A few weeks back I kicked off a survey asking whether you have SharePoint in your SQL Server environment at all. Here are the results:

 moss SharePoint in a SQL Server environment

The "Other" responses were:

  • 3 x "Not now but I did in a previous role."
  • 3 x "Yes, but the dbas do not manage their servers."
  • 2 x "SharePoint 2007 and 2010."
  • 1 x "My environment no but it's included in an MES environment."

Almost 75% of respondents have some form of SharePoint in their environment. Although I don't think is a statistically valid representation of the installed SQL Server user base, I think it confirms what I've been thinking – there's a *lot* of SharePoint out there. Remember that this is just a survey of people who read my blog – primarily SQL Server professionals – there is a huge amount more SharePoint installations where there is *no* SQL Server professional involved.

The reason that it's interesting whether SharePoint is involved in your SQL Server environment is that it can have an impact on your regular maintenance and your HA/DR strategy. Ordinarily you'd want to treat a SQL Server instance that's running SharePoint just like any other back-end SQL Server for an application, but SharePoint imposes some restrictions on you.

  • It has it's own maintenance jobs which run regularly, which means you either need to exclude that instance from your standardized maintenance setup, or disable the SharePoint jobs completely and run your own, taking into account the SharePoint guidelines.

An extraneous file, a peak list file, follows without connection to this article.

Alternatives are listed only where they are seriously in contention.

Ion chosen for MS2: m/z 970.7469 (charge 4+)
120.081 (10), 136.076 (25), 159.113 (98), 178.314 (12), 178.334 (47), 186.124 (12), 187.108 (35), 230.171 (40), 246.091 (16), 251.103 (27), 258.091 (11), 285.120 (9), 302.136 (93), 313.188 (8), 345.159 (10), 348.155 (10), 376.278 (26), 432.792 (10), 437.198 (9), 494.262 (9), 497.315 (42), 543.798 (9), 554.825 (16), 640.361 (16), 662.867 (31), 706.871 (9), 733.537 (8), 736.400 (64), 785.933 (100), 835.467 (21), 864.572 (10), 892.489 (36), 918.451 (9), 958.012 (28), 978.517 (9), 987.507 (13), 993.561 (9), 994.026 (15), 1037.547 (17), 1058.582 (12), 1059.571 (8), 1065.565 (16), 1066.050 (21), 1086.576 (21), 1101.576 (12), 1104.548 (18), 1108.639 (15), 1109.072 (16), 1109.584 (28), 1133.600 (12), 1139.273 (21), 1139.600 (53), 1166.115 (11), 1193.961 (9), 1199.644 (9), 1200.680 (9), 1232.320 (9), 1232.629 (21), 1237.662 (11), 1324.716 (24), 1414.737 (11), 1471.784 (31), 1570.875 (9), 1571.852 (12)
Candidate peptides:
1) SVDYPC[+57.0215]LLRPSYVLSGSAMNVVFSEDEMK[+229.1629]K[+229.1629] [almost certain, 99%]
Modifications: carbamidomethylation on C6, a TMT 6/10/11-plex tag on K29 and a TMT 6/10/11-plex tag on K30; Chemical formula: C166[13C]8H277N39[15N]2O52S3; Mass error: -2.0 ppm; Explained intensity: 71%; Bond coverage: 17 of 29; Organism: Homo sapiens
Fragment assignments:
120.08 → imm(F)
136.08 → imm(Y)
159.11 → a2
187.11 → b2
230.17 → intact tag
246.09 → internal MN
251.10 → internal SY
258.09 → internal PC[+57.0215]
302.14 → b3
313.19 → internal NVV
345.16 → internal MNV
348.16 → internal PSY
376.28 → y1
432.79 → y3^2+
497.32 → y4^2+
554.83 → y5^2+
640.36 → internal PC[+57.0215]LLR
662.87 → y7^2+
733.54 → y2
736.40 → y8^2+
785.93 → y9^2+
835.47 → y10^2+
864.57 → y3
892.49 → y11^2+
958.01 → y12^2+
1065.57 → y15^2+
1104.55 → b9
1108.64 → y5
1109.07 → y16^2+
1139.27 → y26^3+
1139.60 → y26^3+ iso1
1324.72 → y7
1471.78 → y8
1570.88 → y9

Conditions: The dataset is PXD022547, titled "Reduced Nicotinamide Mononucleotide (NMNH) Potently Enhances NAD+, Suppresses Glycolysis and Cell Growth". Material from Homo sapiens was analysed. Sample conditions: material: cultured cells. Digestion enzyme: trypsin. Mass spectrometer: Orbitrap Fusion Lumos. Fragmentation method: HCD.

• There's more than one database required for SharePoint to work properly, which means that database mirroring or log shipping as HA/DR providers becomes extremely tricky. I usually recommend failover clustering with SAN replication for HA/DR to avoid complicated failover logic. Backup and restore can become more complicated too – especially when using an off-database LOB storage layer like RBS.
  • You can't create additional filegroups in the large content databases and you can't use partitioning (except for the Web Analytics service), which means taking advantage of filegroup piecemeal restore and partial database availability is not possible.
  • Auto-create statistics needs to be disabled for SharePoint, whereas in most situations you want it enabled – a departure from your standardized setup.
  • MAXDOP=1 is strongly recommended – again a departure from your standardized setup.

Some of this guidance is unfortunate, and shows that SharePoint's use of SQL Server is not as optimal as it could be, but all of this means that you need to treat a SQL Server instance that underpins SharePoint differently from your other SQL Servers.

You can read more about SQL Server configuration and maintenance when using SharePoint at:

Enjoy!